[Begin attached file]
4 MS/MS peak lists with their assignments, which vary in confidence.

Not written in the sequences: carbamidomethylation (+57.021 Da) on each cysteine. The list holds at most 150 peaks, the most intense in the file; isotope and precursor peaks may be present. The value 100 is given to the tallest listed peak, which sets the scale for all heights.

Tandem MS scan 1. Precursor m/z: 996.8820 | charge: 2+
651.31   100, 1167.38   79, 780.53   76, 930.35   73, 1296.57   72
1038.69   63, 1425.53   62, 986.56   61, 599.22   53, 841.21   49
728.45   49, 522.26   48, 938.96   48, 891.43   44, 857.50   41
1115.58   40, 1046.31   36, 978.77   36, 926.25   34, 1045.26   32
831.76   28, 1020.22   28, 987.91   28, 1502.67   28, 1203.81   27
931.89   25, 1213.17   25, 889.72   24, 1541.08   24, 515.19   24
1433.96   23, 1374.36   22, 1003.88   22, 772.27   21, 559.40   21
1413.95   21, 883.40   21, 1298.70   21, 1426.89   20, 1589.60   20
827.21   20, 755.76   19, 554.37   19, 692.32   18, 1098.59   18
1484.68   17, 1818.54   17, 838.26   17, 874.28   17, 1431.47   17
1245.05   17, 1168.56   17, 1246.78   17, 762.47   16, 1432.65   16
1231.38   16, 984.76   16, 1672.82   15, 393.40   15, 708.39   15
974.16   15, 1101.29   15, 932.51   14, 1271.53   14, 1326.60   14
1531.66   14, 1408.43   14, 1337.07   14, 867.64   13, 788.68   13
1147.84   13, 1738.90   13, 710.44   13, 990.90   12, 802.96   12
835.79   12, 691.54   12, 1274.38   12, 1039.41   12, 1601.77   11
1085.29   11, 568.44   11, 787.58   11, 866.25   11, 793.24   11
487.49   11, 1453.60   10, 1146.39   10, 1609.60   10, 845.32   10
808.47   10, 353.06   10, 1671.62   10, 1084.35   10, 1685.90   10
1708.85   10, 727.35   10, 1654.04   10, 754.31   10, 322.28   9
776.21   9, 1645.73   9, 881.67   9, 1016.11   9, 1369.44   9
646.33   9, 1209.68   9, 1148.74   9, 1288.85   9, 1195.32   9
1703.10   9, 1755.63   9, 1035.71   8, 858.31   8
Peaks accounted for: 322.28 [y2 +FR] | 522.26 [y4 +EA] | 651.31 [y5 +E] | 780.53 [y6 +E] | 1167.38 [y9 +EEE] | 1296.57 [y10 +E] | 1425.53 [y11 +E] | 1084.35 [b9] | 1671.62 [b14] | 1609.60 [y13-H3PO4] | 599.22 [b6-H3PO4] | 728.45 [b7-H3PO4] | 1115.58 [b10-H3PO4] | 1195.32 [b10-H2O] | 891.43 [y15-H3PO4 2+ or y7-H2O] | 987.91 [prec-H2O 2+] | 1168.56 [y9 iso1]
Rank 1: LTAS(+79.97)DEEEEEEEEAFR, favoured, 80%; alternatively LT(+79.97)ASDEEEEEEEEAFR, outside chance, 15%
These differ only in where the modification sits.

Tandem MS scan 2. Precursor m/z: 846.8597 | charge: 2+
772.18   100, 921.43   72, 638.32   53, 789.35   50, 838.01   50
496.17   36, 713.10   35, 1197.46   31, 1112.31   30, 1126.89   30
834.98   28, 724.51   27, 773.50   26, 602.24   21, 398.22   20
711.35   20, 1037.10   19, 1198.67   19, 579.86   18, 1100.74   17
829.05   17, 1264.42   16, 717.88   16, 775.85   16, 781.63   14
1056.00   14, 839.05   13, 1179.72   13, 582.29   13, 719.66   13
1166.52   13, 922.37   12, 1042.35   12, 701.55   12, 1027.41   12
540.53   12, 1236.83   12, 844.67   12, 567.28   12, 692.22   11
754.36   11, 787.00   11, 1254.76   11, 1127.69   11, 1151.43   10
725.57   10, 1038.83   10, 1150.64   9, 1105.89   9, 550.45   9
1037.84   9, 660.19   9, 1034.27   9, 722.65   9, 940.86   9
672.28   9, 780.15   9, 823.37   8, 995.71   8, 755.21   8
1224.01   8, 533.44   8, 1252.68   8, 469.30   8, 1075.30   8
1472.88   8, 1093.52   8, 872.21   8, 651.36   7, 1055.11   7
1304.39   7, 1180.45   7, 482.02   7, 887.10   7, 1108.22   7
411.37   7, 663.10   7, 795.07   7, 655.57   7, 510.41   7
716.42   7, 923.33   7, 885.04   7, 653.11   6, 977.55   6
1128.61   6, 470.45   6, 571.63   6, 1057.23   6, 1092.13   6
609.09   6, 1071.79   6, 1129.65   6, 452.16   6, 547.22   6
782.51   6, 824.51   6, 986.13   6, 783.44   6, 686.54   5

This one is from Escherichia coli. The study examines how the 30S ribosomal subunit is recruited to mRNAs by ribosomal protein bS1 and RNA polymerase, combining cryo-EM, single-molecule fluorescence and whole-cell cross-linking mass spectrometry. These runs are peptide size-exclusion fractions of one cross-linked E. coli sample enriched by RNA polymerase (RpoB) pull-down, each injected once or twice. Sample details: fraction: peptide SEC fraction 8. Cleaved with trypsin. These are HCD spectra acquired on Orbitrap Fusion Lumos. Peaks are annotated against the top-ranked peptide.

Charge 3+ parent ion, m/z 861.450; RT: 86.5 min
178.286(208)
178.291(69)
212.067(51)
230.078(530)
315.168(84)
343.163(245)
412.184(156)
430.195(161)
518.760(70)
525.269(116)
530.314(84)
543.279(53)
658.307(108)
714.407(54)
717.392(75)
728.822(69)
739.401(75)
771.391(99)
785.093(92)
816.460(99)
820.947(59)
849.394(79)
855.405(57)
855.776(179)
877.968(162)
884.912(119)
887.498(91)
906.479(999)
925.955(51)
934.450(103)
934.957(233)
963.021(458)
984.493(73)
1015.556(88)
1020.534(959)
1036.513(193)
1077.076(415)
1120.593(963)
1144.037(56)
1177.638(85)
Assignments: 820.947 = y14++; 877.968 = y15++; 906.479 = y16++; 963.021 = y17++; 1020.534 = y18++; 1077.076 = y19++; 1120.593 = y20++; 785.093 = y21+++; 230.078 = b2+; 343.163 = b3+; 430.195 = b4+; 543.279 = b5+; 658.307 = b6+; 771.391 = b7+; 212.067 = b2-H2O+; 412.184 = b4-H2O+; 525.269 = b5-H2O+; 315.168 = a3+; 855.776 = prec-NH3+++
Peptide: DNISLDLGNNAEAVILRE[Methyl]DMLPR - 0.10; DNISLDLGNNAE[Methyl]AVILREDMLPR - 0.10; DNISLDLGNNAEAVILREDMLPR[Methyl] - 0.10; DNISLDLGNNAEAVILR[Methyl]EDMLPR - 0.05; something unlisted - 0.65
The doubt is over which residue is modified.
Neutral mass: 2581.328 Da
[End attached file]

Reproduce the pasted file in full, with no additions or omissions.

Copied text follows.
4 MS/MS peak lists with their assignments, which vary in confidence.

Not written in the sequences: carbamidomethylation (+57.021 Da) on each cysteine. The list holds at most 150 peaks, the most intense in the file; isotope and precursor peaks may be present. The value 100 is given to the tallest listed peak, which sets the scale for all heights.

Tandem MS scan 1. Precursor m/z: 996.8820 | charge: 2+
651.31   100, 1167.38   79, 780.53   76, 930.35   73, 1296.57   72
1038.69   63, 1425.53   62, 986.56   61, 599.22   53, 841.21   49
728.45   49, 522.26   48, 938.96   48, 891.43   44, 857.50   41
1115.58   40, 1046.31   36, 978.77   36, 926.25   34, 1045.26   32
831.76   28, 1020.22   28, 987.91   28, 1502.67   28, 1203.81   27
931.89   25, 1213.17   25, 889.72   24, 1541.08   24, 515.19   24
1433.96   23, 1374.36   22, 1003.88   22, 772.27   21, 559.40   21
1413.95   21, 883.40   21, 1298.70   21, 1426.89   20, 1589.60   20
827.21   20, 755.76   19, 554.37   19, 692.32   18, 1098.59   18
1484.68   17, 1818.54   17, 838.26   17, 874.28   17, 1431.47   17
1245.05   17, 1168.56   17, 1246.78   17, 762.47   16, 1432.65   16
1231.38   16, 984.76   16, 1672.82   15, 393.40   15, 708.39   15
974.16   15, 1101.29   15, 932.51   14, 1271.53   14, 1326.60   14
1531.66   14, 1408.43   14, 1337.07   14, 867.64   13, 788.68   13
1147.84   13, 1738.90   13, 710.44   13, 990.90   12, 802.96   12
835.79   12, 691.54   12, 1274.38   12, 1039.41   12, 1601.77   11
1085.29   11, 568.44   11, 787.58   11, 866.25   11, 793.24   11
487.49   11, 1453.60   10, 1146.39   10, 1609.60   10, 845.32   10
808.47   10, 353.06   10, 1671.62   10, 1084.35   10, 1685.90   10
1708.85   10, 727.35   10, 1654.04   10, 754.31   10, 322.28   9
776.21   9, 1645.73   9, 881.67   9, 1016.11   9, 1369.44   9
646.33   9, 1209.68   9, 1148.74   9, 1288.85   9, 1195.32   9
1703.10   9, 1755.63   9, 1035.71   8, 858.31   8
Peaks accounted for: 322.28 [y2 +FR] | 522.26 [y4 +EA] | 651.31 [y5 +E] | 780.53 [y6 +E] | 1167.38 [y9 +EEE] | 1296.57 [y10 +E] | 1425.53 [y11 +E] | 1084.35 [b9] | 1671.62 [b14] | 1609.60 [y13-H3PO4] | 599.22 [b6-H3PO4] | 728.45 [b7-H3PO4] | 1115.58 [b10-H3PO4] | 1195.32 [b10-H2O] | 891.43 [y15-H3PO4 2+ or y7-H2O] | 987.91 [prec-H2O 2+] | 1168.56 [y9 iso1]
Rank 1: LTAS(+79.97)DEEEEEEEEAFR, favoured, 80%; alternatively LT(+79.97)ASDEEEEEEEEAFR, outside chance, 15%
These differ only in where the modification sits.

Tandem MS scan 2. Precursor m/z: 846.8597 | charge: 2+
772.18   100, 921.43   72, 638.32   53, 789.35   50, 838.01   50
496.17   36, 713.10   35, 1197.46   31, 1112.31   30, 1126.89   30
834.98   28, 724.51   27, 773.50   26, 602.24   21, 398.22   20
711.35   20, 1037.10   19, 1198.67   19, 579.86   18, 1100.74   17
829.05   17, 1264.42   16, 717.88   16, 775.85   16, 781.63   14
1056.00   14, 839.05   13, 1179.72   13, 582.29   13, 719.66   13
1166.52   13, 922.37   12, 1042.35   12, 701.55   12, 1027.41   12
540.53   12, 1236.83   12, 844.67   12, 567.28   12, 692.22   11
754.36   11, 787.00   11, 1254.76   11, 1127.69   11, 1151.43   10
725.57   10, 1038.83   10, 1150.64   9, 1105.89   9, 550.45   9
1037.84   9, 660.19   9, 1034.27   9, 722.65   9, 940.86   9
672.28   9, 780.15   9, 823.37   8, 995.71   8, 755.21   8
1224.01   8, 533.44   8, 1252.68   8, 469.30   8, 1075.30   8
1472.88   8, 1093.52   8, 872.21   8, 651.36   7, 1055.11   7
1304.39   7, 1180.45   7, 482.02   7, 887.10   7, 1108.22   7
411.37   7, 663.10   7, 795.07   7, 655.57   7, 510.41   7
716.42   7, 923.33   7, 885.04   7, 653.11   6, 977.55   6
1128.61   6, 470.45   6, 571.63   6, 1057.23   6, 1092.13   6
609.09   6, 1071.79   6, 1129.65   6, 452.16   6, 547.22   6
782.51   6, 824.51   6, 986.13   6, 783.44   6, 686.54   5

This one is from Escherichia coli. The study examines how the 30S ribosomal subunit is recruited to mRNAs by ribosomal protein bS1 and RNA polymerase, combining cryo-EM, single-molecule fluorescence and whole-cell cross-linking mass spectrometry. These runs are peptide size-exclusion fractions of one cross-linked E. coli sample enriched by RNA polymerase (RpoB) pull-down, each injected once or twice. Sample details: fraction: peptide SEC fraction 8. Cleaved with trypsin. These are HCD spectra acquired on Orbitrap Fusion Lumos. Peaks are annotated against the top-ranked peptide.

Charge 3+ parent ion, m/z 861.450; RT: 86.5 min
178.286(208)
178.291(69)
212.067(51)
230.078(530)
315.168(84)
343.163(245)
412.184(156)
430.195(161)
518.760(70)
525.269(116)
530.314(84)
543.279(53)
658.307(108)
714.407(54)
717.392(75)
728.822(69)
739.401(75)
771.391(99)
785.093(92)
816.460(99)
820.947(59)
849.394(79)
855.405(57)
855.776(179)
877.968(162)
884.912(119)
887.498(91)
906.479(999)
925.955(51)
934.450(103)
934.957(233)
963.021(458)
984.493(73)
1015.556(88)
1020.534(959)
1036.513(193)
1077.076(415)
1120.593(963)
1144.037(56)
1177.638(85)
Assignments: 820.947 = y14++; 877.968 = y15++; 906.479 = y16++; 963.021 = y17++; 1020.534 = y18++; 1077.076 = y19++; 1120.593 = y20++; 785.093 = y21+++; 230.078 = b2+; 343.163 = b3+; 430.195 = b4+; 543.279 = b5+; 658.307 = b6+; 771.391 = b7+; 212.067 = b2-H2O+; 412.184 = b4-H2O+; 525.269 = b5-H2O+; 315.168 = a3+; 855.776 = prec-NH3+++
Peptide: DNISLDLGNNAEAVILRE[Methyl]DMLPR - 0.10; DNISLDLGNNAE[Methyl]AVILREDMLPR - 0.10; DNISLDLGNNAEAVILREDMLPR[Methyl] - 0.10; DNISLDLGNNAEAVILR[Methyl]EDMLPR - 0.05; something unlisted - 0.65
The doubt is over which residue is modified.
Neutral mass: 2581.328 Da